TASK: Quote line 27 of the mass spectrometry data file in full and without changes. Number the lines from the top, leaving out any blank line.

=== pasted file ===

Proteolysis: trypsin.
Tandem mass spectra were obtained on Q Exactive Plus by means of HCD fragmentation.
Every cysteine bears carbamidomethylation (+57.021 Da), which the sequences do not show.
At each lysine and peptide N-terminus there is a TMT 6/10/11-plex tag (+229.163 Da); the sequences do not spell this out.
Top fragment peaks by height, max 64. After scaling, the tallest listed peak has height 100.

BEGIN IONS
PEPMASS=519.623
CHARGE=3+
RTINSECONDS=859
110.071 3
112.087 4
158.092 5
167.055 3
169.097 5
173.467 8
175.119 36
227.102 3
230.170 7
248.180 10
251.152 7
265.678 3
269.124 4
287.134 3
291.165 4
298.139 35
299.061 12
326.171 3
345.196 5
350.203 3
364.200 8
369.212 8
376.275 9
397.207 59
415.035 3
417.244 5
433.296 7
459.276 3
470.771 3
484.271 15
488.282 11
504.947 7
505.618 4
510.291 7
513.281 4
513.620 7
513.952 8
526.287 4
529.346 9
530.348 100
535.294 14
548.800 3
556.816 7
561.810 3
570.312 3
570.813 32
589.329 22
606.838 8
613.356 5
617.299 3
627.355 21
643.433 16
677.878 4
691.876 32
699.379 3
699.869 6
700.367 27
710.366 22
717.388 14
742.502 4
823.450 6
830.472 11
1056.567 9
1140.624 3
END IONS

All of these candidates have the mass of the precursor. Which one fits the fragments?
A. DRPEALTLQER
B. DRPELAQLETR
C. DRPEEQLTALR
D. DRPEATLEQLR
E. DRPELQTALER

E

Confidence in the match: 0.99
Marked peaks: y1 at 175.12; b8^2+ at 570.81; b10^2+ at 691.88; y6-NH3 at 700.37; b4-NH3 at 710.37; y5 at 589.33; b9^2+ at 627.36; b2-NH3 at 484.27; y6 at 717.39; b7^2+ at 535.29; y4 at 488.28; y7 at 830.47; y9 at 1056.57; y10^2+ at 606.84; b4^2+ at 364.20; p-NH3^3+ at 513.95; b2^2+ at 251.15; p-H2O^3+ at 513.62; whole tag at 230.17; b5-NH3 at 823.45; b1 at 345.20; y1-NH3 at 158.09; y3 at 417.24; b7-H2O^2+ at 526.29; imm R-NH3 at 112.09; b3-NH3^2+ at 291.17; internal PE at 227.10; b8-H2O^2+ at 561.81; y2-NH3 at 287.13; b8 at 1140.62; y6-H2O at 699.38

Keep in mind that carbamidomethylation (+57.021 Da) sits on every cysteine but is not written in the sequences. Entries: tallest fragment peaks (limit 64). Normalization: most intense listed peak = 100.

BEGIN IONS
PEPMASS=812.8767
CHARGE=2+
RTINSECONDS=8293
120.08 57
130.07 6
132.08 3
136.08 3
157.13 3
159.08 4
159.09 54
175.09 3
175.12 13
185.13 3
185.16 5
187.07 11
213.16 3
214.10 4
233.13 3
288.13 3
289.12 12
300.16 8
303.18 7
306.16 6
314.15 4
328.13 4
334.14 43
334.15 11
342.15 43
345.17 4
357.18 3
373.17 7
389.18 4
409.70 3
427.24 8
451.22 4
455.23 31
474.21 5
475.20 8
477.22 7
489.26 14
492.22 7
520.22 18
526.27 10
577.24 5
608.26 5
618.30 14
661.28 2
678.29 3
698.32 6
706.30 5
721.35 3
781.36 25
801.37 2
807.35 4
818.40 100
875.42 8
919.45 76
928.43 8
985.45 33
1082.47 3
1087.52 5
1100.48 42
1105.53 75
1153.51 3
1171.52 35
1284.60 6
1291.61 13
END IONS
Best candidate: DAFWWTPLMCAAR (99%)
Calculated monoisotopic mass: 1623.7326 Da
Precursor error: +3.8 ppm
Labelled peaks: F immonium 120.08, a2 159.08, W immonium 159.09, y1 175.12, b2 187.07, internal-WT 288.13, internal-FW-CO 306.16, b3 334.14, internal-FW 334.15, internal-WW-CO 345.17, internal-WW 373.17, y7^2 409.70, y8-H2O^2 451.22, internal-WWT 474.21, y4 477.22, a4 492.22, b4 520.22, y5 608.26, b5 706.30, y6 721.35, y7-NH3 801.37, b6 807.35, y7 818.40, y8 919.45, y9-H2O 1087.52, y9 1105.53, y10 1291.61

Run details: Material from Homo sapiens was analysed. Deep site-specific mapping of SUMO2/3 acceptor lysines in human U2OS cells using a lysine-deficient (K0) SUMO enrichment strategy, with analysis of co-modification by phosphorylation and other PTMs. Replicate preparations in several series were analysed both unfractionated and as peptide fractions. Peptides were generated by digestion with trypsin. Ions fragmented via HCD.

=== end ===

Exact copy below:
326.171 3